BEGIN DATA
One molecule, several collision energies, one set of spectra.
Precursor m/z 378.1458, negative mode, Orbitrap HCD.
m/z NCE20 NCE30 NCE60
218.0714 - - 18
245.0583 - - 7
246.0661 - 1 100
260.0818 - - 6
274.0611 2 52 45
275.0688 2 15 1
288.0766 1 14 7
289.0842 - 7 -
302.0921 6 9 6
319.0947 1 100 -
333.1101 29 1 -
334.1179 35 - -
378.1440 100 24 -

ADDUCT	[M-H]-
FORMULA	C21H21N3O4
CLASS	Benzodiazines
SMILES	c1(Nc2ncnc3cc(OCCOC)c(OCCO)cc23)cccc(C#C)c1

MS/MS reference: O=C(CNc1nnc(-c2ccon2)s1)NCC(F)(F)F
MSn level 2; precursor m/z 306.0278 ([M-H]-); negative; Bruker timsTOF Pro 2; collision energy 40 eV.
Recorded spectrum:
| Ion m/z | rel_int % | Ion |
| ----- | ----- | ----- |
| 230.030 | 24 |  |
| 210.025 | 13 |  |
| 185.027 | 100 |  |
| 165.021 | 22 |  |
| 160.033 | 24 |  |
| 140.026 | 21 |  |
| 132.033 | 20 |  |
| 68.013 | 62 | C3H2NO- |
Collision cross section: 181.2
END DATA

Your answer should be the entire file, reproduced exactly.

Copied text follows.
One molecule, several collision energies, one set of spectra.
Precursor m/z 378.1458, negative mode, Orbitrap HCD.
m/z NCE20 NCE30 NCE60
218.0714 - - 18
245.0583 - - 7
246.0661 - 1 100
260.0818 - - 6
274.0611 2 52 45
275.0688 2 15 1
288.0766 1 14 7
289.0842 - 7 -
302.0921 6 9 6
319.0947 1 100 -
333.1101 29 1 -
334.1179 35 - -
378.1440 100 24 -

ADDUCT	[M-H]-
FORMULA	C21H21N3O4
CLASS	Benzodiazines
SMILES	c1(Nc2ncnc3cc(OCCOC)c(OCCO)cc23)cccc(C#C)c1

MS/MS reference: O=C(CNc1nnc(-c2ccon2)s1)NCC(F)(F)F
MSn level 2; precursor m/z 306.0278 ([M-H]-); negative; Bruker timsTOF Pro 2; collision energy 40 eV.
Recorded spectrum:
| Ion m/z | rel_int % | Ion |
| ----- | ----- | ----- |
| 230.030 | 24 |  |
| 210.025 | 13 |  |
| 185.027 | 100 |  |
| 165.021 | 22 |  |
| 160.033 | 24 |  |
| 140.026 | 21 |  |
| 132.033 | 20 |  |
| 68.013 | 62 | C3H2NO- |
Collision cross section: 181.2